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Global warming: Study maps coral reef vulnerability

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Global warming threatens coral reef diversity. Photo courtesy NOAA.

74 percent of world’s reefs could see annual bleaching events by 2035

By Summit Voice

FRISCO — Using the latest data from the upcoming IPCC climate assessment, ocean researchers have concluded that about three-quarters of the world’s coral reefs could face annual bleaching events in just a short 30 years, and they’ve mapped out which areas will be hit first.

“This study represents the most up-to-date understanding of spatial variability in the effects of rising temperatures on coral reefs on a global scale,” said researcher Serge Planes, Ph.D., from the French research institute CRIOBE in French Polynesia.

Large-scale bleaching events on coral reefs are caused by higher-than-normal sea temperatures. High temperatures make light toxic to the algae that reside within the corals. The algae, called ‘zooxanthellae’, provide food and give corals their bright colors. When the algae are expelled or retained but in low densities, the corals can starve and eventually die. Bleaching events caused a reported 16 percent loss of the world’s coral reefs in 1998 according to the Global Coral Reef Monitoring Network.

The findings show that, without significant reductions in emissions, most coral reefs are at risk. Reducing carbon emissions would delay annual bleaching events more than two decades in nearly a quarter (23 percent) of the world’s reef areas, the research shows.

About a quarter of coral reefs are likely to experience bleaching events annually five or more years earlier than the median year, and these reefs in northwestern Australia, Papau New Guinea, and some equatorial Pacific islands like Tokelau, may require urgent attention, the researchers warned.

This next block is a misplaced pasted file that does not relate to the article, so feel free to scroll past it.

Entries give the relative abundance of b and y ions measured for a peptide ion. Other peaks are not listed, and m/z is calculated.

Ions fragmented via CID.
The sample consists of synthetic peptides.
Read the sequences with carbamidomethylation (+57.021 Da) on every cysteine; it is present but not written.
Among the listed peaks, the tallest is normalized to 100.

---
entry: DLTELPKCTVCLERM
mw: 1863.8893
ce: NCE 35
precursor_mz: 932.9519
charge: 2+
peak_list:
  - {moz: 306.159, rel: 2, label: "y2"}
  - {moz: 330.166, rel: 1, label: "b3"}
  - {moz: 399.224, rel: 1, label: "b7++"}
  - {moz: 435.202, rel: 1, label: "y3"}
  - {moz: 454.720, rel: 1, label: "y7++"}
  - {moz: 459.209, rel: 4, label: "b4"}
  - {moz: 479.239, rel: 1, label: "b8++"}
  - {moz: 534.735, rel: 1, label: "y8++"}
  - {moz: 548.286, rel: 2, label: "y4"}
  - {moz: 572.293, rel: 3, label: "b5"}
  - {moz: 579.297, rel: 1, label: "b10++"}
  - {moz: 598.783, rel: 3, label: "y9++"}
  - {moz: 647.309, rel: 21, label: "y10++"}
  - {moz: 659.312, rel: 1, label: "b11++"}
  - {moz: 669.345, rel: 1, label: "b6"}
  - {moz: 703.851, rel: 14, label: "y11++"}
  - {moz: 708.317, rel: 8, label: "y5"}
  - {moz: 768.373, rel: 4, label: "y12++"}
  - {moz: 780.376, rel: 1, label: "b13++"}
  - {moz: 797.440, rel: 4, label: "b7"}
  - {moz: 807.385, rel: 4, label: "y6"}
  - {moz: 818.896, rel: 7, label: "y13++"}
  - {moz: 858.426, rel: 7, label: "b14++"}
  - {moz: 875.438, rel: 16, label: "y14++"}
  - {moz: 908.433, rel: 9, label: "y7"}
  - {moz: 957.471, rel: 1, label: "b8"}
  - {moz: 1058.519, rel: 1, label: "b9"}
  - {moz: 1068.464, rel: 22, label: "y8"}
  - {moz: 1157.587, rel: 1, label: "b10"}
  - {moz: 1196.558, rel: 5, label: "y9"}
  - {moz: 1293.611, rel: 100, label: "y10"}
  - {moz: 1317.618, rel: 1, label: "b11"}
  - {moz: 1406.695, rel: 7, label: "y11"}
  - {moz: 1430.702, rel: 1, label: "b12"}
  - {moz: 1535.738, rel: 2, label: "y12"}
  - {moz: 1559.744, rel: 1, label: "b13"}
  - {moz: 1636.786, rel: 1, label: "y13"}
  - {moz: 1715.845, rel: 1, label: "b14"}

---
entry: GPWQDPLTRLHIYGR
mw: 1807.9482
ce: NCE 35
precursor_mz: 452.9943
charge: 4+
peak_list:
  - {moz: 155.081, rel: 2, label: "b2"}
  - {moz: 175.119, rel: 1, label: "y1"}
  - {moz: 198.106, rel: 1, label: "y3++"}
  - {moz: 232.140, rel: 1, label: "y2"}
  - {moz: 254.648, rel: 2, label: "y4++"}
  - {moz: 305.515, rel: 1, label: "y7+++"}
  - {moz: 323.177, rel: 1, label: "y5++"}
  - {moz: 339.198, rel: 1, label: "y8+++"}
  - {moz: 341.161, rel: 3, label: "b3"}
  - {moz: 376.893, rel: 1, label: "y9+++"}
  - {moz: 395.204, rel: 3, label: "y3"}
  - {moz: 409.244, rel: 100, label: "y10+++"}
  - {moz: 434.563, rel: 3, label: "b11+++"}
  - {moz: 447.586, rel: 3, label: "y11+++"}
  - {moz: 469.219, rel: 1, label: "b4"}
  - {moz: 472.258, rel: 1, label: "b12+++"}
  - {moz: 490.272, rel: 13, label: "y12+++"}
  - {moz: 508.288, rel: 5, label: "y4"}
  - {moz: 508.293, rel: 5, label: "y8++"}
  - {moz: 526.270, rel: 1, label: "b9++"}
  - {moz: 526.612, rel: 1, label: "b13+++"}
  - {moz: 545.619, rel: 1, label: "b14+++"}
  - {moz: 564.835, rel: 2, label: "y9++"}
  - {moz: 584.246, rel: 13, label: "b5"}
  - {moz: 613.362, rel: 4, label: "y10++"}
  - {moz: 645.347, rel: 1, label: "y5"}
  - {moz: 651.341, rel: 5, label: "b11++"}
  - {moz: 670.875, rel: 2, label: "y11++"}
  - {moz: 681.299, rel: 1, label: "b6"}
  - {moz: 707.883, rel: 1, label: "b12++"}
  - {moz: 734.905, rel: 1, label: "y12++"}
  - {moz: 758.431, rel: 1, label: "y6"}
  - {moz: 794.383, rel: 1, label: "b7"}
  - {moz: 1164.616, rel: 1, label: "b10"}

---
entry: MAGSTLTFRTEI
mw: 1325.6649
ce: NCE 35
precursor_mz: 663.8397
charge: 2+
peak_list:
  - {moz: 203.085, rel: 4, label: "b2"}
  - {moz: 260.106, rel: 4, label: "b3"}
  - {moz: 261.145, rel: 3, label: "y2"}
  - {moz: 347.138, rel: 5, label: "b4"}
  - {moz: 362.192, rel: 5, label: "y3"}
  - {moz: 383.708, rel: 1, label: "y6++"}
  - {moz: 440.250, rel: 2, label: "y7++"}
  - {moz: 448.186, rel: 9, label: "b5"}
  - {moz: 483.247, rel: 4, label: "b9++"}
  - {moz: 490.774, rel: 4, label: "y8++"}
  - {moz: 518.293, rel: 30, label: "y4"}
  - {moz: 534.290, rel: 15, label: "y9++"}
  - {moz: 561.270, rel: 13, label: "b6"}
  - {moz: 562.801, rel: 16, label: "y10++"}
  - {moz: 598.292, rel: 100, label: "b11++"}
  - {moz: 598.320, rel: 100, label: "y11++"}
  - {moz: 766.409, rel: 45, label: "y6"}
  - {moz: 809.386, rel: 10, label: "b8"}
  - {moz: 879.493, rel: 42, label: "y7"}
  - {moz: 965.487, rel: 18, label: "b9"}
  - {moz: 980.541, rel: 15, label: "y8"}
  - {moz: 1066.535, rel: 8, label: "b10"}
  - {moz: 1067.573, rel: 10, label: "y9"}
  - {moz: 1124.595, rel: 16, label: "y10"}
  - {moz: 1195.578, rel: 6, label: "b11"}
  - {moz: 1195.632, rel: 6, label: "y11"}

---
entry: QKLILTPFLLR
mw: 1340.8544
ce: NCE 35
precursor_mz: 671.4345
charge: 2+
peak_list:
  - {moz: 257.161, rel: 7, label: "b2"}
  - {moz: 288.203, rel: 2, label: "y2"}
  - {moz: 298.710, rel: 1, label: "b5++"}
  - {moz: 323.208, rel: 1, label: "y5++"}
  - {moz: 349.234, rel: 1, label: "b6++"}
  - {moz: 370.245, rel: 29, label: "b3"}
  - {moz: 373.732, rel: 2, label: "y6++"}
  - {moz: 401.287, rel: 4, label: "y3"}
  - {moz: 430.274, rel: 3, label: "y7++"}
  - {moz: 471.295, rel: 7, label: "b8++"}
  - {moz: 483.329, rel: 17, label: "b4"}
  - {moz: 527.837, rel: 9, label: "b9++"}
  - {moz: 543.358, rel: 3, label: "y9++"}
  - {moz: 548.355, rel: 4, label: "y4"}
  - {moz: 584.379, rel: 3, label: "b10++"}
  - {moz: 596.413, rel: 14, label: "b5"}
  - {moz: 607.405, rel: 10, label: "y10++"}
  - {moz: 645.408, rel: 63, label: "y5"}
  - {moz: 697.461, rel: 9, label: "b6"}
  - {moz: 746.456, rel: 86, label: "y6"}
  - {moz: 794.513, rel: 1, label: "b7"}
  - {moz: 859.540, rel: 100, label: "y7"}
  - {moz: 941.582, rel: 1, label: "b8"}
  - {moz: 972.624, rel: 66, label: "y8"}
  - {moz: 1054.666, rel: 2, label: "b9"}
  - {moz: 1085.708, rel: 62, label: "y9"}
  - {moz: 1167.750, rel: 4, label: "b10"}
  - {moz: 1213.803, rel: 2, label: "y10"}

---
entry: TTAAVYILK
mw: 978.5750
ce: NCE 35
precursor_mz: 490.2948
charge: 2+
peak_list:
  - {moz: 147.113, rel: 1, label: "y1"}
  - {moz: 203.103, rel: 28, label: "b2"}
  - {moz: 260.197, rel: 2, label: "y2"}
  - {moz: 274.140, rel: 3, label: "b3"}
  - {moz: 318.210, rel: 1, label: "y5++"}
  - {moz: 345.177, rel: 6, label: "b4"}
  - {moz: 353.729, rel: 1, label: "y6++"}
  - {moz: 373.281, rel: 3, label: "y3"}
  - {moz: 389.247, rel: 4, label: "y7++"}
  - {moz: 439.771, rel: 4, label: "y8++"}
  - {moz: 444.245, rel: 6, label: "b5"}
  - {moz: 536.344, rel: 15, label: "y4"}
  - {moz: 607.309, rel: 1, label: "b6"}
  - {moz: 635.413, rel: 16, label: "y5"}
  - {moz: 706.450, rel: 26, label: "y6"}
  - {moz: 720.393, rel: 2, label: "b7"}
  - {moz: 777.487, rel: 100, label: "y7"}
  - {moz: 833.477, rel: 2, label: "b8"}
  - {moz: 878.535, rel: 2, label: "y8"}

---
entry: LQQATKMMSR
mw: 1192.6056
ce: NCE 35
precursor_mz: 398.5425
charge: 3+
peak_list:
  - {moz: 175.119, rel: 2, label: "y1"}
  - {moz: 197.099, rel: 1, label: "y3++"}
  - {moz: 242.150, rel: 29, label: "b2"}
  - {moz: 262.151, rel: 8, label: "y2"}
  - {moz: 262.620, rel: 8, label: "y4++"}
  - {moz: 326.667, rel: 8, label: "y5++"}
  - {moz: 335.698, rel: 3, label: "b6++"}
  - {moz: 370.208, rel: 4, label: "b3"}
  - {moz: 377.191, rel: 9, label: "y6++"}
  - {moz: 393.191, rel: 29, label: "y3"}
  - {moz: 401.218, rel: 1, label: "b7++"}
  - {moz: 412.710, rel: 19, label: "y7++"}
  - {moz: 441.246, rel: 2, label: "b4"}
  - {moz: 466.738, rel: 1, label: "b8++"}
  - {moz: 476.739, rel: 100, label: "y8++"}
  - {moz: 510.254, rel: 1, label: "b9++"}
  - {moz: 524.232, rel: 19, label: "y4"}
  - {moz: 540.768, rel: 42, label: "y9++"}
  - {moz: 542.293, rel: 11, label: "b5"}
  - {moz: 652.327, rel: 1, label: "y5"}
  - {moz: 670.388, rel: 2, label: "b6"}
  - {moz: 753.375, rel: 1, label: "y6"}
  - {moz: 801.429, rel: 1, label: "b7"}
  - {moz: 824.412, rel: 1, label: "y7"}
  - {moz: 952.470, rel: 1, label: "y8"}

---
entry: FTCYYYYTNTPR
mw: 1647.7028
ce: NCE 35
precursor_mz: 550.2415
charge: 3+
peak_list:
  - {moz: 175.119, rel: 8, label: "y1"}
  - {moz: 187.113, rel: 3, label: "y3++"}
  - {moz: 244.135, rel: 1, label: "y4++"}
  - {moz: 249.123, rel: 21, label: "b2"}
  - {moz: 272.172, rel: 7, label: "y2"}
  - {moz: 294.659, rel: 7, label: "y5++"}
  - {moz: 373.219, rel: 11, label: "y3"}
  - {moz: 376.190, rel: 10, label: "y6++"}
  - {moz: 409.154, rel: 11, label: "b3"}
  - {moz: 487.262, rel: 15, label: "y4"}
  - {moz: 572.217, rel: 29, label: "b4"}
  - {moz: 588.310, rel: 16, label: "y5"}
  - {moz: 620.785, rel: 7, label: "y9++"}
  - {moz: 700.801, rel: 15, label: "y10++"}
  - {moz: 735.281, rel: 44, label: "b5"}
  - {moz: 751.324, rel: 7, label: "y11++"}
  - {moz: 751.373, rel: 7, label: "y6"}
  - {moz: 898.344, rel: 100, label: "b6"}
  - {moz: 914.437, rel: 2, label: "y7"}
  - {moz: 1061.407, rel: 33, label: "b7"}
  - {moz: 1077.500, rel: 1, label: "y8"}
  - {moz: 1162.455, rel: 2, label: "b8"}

“Coral reefs in parts of the western Indian Ocean, French Polynesia and the southern Great Barrier Reef, have been identified as temporary refugia from rising sea surface temperatures,” said Ruben van Hooidonk, Ph.D., from the Cooperative Institute for Marine and Atmospheric Studies at the University of Miami and NOAA’s Atlantic Oceanographic and Meteorological Laboratory. “These locations are not projected to experience bleaching events annually until five or more years later than the median year of 2040, with one reef location in the Austral Islands of French Polynesia protected from the onset of annual coral bleaching conditions until 2056.”

“Our projections indicate that nearly all coral reef locations would experience annual bleaching later than 2040 under scenarios with lower greenhouse gas emissions.” said Jeffrey Maynard, Ph.D., from the Centre de Recherches Insulaires et Observatoire de l’Environnement (CRIOBE) in Moorea, French Polynesia. “For 394 reef locations (of 1707 used in the study) this amounts to at least two more decades in which some reefs might conceivably be able to improve their capacity to adapt to the projected changes.”

“More so than any result to date, this highlights and quantifies the potential benefits for reefs of reducing emissions in terms of reduced exposure to stressful reef temperatures.”

The study was published this week in Nature Climate Change.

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